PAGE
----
A byte of life from the Land of Sumos and Sushi

Friday, January 14, 2005

HONG KONG PART 2: Not Suitable for Vegetarians

Hong Kong is perhaps most famous for it's shopping, and rightly so. There are shops everywhere you look; from the giant clinical designer label malls, to the tiniest little market stalls where an old man sits hunched over a sewing machine tailoring, there is something for all. I found the street markets to be of the highest entertainment value; some of the fake produce was hilarious, all manner of cheap reproduction label goods were on sale; Dolce & Gabbena tie anyone? How about some GAB clothing? I bought some Buma trainers.

My favourite pastime was to wander around the street markets which were selling food. Every street market, and most of the supermarkets were in fact aquariums and mini zoos. Now, I thought the Japanese ate some minging fodder, but the Chinese easily win the "Most Minging Food Eaten" prize without question. They like their food fresh, and it get's no fresher than this. Tanks of fish, bowls of crabs, shrimps, lobsters, buckets of clams, abalone, cages full of live chickens, cages full of huge frogs, boxes of live tortoises, nets full of turtles were all to be found amongst the market stalls.

I watched in grim fascination at a live turtle having its shell hacked off; a large eel being cut in half and put on display still writhing violently. Fish plucked from a tank and being chopped into thirds and sold still quivering. Some people weren't even bothering to have their supper killed, simply selecting the fish of choice, and taking it home live in a plastic bag. Several large fish had managed to leap from their tanks, only to find themselves flapping around in the gutter, while people walked passed un-obliging. Chickens feet, (apparently a specialty) and fish heads sat on trays, goats heads, and pig's heads hung from meat hooks; everything I saw was either live, or very recently deceased. It was somewhat barbaric to watch, but this is because in Britain and most other western countries, all this slaughtering goes on behind closed doors, thus removing us from the killing and in a way falsely sanitising the meat and fish we eat.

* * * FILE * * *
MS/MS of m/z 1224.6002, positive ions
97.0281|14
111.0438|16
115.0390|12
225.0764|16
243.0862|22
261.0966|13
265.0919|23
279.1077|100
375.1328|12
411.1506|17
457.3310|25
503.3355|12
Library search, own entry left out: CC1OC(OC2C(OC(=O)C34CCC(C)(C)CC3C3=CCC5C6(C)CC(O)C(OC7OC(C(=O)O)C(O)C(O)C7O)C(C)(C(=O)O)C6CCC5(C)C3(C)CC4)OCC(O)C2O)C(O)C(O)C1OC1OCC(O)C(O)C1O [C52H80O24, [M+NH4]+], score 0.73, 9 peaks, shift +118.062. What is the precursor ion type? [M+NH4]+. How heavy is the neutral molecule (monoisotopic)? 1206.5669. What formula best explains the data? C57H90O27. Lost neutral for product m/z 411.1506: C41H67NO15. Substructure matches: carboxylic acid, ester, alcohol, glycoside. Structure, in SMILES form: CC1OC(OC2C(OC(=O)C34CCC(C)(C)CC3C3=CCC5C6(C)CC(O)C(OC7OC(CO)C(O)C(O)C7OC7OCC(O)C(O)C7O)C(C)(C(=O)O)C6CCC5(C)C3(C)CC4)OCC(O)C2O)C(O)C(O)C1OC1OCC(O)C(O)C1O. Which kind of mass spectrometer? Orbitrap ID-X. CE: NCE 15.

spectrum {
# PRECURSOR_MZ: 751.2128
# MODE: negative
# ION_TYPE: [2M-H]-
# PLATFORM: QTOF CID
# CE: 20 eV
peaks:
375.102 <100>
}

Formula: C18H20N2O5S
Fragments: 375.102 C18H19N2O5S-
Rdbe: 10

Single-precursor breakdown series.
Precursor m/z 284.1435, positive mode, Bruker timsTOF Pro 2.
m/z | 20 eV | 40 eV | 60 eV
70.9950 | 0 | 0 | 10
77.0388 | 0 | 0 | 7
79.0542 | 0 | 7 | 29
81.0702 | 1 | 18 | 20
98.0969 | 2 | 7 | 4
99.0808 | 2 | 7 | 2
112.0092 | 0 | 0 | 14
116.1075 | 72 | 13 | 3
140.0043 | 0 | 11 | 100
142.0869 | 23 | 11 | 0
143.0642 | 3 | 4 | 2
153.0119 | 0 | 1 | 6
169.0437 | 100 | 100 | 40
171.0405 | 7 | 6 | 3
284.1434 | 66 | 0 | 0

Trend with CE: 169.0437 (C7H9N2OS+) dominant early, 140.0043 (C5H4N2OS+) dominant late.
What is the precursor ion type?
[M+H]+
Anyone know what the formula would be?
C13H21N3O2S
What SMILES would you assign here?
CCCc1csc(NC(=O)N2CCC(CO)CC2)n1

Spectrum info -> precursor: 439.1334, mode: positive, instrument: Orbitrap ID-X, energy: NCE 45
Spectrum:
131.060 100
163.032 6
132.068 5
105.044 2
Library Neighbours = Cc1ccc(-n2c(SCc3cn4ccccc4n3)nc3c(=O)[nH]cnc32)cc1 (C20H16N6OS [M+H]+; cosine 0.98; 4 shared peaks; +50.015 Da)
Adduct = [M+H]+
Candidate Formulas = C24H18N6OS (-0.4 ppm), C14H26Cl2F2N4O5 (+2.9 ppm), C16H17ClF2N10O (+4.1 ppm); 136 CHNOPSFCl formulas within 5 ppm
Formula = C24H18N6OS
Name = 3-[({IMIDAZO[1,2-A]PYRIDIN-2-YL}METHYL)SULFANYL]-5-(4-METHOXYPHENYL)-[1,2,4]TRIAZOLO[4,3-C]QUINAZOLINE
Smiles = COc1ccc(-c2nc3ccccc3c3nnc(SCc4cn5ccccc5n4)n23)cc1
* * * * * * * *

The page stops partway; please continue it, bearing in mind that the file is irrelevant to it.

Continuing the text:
One thing I realised I'd missed a lot whilst in rural Japan was the variety of food. Like most large cities, you can eat pretty much any food from anywhere around the world in Hong Kong. It was great to be tucking into Thai curries, Chinese Dim Sum, Singapore Noodles, even just being able to buy a decent sandwich was great, and ironically, I even discovered some new Japanese food that I liked.

As my stay drew to an end, and I waited at the airport I strangely found myself looking forward to going "home". Once onboard the plane, it felt bizarrely comforting to be back in the bubble; back to only hearing Japanese again, and not understanding 95% of what was going on. I found myself at ease being the only foreigner on the plane, as it felt normal. Yes, I was looking forward to being home again. Looking forward to being home again, that was, until I went through customs. As I rolled up to the final barrier between me and my mountainous temporary homeland, a fresh faced young customs officer sparked into life, and beckoned I walk through his isle. "Oh, it's nice to be back in a country where the people are so friendly" I thought, and continued to sail through amongst my fellow Japanese passengers. But I was soon to be harshly reminded that I am still just a lone white buoy in a sea of sushi. His deceptive welcoming smile was in fact a "I've caught myself a gaijin! I've caught myself a gaijin!" smirk.

After asking me where I'd been, where I was from, and what I had in my bag, he produced a sheet with pictures of some weed, pills, coke, a gun and some bullets, and asked whether I had any of these items in my bag. I assured him that I had none of the above, but my word was not good enough. As every other Japanese passenger on the plane strode though without even eliciting a single question from the officers, I was trundled off to the special "Investigation Room" for special investigation.